South Carolina does not plan to take any more federal funds as it tries to set up new insurance exchanges required by the health care reform law. The state joins five other Republican-led ones in saying they are uncomfortable about the possible strings attached.
Tony Keck is director of the state Department of Health & Human Services. He says the federal government has not given much information on how the exchanges will work.
“The rules and regulations… have just been trickling out of the federal Department of Health and Human Services,” Keck said, “As they’re pushing all the states to make decisions… they’re also far behind on making the rules and regulations.”
The exchanges are online marketplaces each state is responsible for setting up, where the uninsured can compare insurance plans from different companies and buy the plan that best fits their needs. It was the cornerstone of President Obama’s reform bill passed in 2009. A health planning committee is currently using a $1 million federal grant to come up with ways to best set up an exchange in South Carolina.
Governor Nikki Haley outraged many in the state when she announced South Carolina would not accept the federal funds offered to help set up those exchanges. The governor is opposed to the 2009 law, and believes South Carolina can create a better alternative.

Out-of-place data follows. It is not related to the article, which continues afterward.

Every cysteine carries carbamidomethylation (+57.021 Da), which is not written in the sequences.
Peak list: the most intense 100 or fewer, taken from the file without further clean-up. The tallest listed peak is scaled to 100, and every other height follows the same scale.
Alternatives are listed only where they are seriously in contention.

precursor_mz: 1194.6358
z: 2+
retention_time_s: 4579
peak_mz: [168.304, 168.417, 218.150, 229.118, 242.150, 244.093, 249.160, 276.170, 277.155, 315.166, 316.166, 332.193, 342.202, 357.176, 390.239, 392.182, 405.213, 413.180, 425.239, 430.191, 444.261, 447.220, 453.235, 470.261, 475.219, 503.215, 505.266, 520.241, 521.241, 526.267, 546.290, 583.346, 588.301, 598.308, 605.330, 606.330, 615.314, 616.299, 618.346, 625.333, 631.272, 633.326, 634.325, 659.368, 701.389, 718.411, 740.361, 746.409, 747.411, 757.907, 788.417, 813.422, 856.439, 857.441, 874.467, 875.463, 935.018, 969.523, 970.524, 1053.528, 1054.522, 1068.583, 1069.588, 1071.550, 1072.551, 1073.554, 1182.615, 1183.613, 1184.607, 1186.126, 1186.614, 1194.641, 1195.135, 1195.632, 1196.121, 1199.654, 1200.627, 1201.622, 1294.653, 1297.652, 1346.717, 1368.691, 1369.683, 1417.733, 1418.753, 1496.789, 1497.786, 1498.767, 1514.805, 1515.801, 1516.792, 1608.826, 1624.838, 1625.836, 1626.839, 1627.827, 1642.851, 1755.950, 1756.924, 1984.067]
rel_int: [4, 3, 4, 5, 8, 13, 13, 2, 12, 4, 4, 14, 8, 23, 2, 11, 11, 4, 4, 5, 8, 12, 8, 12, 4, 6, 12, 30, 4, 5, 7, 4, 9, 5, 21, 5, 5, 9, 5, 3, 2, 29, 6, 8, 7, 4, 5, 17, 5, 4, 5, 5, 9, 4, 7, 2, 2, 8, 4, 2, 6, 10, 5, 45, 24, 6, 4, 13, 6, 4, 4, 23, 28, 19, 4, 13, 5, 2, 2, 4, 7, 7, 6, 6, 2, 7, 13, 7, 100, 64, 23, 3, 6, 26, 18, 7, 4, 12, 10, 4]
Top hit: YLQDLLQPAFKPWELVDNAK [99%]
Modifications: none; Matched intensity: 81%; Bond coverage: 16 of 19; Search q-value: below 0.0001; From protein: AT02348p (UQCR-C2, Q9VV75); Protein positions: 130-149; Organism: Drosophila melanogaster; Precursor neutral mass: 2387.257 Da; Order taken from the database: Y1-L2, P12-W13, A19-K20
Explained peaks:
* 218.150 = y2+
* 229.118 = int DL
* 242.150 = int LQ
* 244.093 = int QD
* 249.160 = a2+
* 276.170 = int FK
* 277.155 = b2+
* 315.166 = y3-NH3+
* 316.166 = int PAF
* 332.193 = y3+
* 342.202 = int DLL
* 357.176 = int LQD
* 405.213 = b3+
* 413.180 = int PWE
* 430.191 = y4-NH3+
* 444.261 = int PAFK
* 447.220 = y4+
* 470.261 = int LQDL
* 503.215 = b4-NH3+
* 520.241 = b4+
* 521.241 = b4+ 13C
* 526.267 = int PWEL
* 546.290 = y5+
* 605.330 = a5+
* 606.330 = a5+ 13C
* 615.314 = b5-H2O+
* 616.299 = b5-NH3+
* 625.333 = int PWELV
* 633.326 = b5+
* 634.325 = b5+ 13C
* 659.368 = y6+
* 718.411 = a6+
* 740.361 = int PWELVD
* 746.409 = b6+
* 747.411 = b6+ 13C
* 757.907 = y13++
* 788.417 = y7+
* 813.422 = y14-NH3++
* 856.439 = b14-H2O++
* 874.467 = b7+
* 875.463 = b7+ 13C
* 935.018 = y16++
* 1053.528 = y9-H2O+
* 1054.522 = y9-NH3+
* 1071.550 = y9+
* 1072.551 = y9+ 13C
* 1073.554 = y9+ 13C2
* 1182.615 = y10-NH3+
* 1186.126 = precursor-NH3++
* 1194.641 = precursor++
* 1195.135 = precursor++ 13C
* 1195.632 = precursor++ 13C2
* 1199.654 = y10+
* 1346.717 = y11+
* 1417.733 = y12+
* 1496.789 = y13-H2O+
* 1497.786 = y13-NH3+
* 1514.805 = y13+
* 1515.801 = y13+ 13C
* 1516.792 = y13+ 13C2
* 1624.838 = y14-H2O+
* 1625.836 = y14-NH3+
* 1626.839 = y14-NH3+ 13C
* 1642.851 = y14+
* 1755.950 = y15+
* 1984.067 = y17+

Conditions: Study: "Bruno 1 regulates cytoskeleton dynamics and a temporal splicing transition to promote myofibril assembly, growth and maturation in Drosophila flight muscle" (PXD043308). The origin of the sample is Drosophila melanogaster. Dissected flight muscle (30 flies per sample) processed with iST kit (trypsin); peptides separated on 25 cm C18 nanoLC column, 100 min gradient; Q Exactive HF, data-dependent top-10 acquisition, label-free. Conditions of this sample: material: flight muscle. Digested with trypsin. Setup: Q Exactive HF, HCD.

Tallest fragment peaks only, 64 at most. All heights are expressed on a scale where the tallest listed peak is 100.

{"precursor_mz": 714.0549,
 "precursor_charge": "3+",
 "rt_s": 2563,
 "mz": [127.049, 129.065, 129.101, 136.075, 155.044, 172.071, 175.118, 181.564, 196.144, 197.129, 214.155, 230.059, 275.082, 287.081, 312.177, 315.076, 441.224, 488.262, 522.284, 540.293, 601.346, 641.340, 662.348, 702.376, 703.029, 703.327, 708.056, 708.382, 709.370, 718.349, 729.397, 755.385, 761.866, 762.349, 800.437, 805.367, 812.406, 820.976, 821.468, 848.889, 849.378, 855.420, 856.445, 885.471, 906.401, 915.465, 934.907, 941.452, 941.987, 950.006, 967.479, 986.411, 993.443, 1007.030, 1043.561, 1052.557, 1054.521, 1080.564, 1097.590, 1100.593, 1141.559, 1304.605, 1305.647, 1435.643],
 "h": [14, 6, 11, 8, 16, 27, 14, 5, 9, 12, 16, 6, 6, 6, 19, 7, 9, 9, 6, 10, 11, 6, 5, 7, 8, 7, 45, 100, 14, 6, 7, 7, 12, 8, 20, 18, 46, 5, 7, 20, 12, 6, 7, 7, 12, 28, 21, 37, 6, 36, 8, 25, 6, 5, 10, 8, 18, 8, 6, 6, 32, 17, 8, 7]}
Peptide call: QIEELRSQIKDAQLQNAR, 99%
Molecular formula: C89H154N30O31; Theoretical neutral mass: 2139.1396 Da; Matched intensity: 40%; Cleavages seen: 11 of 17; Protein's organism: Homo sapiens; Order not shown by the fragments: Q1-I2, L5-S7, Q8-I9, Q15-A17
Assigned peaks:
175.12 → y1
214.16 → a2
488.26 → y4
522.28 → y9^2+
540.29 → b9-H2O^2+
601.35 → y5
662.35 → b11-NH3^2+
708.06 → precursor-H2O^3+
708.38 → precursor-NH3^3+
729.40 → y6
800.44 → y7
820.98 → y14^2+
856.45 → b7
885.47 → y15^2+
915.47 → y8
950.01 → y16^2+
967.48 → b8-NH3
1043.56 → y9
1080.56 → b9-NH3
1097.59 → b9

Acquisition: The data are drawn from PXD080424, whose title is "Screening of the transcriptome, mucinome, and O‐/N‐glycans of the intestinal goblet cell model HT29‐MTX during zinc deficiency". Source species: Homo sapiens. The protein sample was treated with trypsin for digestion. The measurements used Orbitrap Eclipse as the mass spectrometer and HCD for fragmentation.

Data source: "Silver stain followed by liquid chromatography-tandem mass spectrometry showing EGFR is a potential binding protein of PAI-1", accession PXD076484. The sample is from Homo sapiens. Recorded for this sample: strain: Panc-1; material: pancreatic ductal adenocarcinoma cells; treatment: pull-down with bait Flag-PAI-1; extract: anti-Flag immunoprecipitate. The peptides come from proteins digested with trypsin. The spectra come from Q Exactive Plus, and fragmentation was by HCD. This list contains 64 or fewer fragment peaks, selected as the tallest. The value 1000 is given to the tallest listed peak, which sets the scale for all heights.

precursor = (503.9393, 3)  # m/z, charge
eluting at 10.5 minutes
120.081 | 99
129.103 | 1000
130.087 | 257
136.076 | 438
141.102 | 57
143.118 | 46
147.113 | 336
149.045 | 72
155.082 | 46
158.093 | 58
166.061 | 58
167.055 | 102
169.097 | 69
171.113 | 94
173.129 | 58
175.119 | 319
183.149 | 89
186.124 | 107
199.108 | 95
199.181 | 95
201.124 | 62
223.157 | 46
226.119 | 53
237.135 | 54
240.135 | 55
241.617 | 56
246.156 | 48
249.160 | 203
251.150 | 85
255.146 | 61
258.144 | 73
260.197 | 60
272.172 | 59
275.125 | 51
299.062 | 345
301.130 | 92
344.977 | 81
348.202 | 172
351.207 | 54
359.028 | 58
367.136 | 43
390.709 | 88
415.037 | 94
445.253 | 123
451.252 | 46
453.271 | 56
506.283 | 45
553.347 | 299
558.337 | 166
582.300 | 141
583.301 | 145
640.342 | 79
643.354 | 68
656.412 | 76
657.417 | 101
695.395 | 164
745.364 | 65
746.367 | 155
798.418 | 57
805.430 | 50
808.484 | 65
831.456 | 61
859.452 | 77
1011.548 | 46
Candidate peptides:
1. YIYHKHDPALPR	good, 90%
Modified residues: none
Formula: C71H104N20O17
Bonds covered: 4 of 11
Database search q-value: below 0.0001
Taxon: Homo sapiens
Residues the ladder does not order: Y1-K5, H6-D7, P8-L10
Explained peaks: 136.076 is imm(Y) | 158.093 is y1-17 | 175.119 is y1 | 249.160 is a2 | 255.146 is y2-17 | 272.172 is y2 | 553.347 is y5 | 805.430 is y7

Democrats accuse the governor of playing politics and not taking seriously the estimated 21 percent of South Carolinians under age 65 who are uninsured. “It’s pretty easy for somebody like her who’s got government-provided health care to say ‘I’m not going to help other people get theirs,”” State Sen. Brad Hutto (D-Orangeburg) said.
Keck did not rule out allowing the federal government to create the exchange itself. But he said South Carolina officials are hoping to partner with private companies to create a separate exchange that still meets the law’s standards. However, he says the problem is that states don’t know what those standards are, yet, even though the deadline for the exchanges to be running is 2014.
“It looks like, to me at least, that the federal government wants South Carolina and every other state to become the back office manager for the private insurance industry,” Keck said, “I’m not sure that’s a good use of state time and state resources to become paper-pushers for the federal government.”
But Hutto said South Carolina is risking its own taxpayer money by not pursuing the federal funds. “This is not tainted money,” he said, “This is South Carolina citizens’ tax money that is sitting in Washington, DC… If we don’t draw it down as it’s available to us, somebody in Nebraska will.”
However, Keck said he does not think South Carolina should scramble to meet a January 2013 deadline necessary to receive the federal money when officials do not know what the conditions of receiving that money will be. “States have a bad habit of chasing after any money that comes available instead of really chasing after their goals and objectives,” he said, “We don’t have the information… to make the decision about whether or not accept these dollars.”